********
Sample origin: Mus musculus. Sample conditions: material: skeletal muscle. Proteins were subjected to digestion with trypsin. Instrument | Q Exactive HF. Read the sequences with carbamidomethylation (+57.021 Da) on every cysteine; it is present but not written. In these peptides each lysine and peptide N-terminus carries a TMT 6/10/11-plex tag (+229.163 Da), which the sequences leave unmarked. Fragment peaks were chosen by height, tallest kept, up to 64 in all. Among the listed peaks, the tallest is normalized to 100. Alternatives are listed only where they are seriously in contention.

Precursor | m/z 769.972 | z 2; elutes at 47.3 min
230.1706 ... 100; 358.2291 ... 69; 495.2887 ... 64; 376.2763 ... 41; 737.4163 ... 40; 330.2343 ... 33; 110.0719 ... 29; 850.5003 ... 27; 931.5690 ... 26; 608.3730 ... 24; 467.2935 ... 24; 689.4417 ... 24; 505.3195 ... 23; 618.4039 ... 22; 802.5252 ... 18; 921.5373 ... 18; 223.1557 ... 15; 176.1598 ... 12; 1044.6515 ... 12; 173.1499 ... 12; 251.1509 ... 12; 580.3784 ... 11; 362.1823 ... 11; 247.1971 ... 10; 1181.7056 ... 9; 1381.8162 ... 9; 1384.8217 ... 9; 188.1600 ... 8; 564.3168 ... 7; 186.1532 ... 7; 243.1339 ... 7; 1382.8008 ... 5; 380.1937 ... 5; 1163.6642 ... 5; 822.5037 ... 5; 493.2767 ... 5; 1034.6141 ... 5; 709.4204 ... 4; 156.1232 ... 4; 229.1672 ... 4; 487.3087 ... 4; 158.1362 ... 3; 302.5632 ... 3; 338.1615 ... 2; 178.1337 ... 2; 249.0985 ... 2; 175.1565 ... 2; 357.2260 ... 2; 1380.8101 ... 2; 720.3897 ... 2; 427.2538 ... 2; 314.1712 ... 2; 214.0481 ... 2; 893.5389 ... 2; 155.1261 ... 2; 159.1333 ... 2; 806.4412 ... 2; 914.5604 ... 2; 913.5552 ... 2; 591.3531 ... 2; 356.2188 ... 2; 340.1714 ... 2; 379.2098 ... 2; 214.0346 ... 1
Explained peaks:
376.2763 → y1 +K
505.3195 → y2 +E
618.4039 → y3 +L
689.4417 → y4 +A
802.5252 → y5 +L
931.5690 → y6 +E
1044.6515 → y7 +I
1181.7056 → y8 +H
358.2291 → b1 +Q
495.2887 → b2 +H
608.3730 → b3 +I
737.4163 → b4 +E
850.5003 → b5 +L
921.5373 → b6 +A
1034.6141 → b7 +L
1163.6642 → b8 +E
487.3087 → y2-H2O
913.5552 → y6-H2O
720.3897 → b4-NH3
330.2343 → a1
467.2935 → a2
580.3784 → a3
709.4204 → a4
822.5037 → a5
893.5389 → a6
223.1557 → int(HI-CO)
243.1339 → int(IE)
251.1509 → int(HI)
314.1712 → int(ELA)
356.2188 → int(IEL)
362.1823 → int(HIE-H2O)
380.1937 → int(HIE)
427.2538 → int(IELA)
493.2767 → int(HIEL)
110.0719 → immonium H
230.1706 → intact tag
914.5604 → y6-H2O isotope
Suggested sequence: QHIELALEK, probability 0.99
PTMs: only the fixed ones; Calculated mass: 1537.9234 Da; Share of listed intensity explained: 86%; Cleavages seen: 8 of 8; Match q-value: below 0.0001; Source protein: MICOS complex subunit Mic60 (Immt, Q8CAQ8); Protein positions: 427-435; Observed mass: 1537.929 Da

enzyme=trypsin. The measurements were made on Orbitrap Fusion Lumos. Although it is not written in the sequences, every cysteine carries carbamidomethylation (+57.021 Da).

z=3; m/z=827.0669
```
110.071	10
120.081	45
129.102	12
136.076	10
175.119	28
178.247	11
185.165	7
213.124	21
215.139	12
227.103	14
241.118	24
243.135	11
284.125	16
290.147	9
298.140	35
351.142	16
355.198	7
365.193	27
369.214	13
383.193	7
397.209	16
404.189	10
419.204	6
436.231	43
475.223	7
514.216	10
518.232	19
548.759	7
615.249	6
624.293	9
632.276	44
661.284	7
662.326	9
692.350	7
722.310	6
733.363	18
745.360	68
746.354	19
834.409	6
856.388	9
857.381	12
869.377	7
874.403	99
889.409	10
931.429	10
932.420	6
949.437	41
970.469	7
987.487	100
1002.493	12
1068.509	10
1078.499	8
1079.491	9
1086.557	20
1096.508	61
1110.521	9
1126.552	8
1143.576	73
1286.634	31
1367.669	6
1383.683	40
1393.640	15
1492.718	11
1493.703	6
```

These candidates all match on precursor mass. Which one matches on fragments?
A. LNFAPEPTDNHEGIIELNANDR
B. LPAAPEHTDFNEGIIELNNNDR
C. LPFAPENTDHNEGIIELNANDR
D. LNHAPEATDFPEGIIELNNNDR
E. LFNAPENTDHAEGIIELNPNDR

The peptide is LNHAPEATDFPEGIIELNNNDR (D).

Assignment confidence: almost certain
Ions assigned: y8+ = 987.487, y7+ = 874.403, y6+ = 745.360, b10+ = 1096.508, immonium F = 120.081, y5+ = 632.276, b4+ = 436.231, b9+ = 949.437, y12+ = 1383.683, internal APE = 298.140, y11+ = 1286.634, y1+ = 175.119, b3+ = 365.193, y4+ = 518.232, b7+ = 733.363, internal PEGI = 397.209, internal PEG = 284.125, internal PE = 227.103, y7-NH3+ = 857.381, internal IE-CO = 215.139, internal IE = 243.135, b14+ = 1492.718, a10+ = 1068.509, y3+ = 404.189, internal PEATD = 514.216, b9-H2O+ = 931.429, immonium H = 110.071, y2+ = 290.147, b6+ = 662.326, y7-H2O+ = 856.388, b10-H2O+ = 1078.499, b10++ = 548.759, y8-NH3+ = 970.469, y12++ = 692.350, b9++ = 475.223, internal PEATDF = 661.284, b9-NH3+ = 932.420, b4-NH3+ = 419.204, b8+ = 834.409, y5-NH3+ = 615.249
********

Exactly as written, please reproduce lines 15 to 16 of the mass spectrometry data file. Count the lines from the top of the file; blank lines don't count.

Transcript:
608.3730 → b3 +I
737.4163 → b4 +E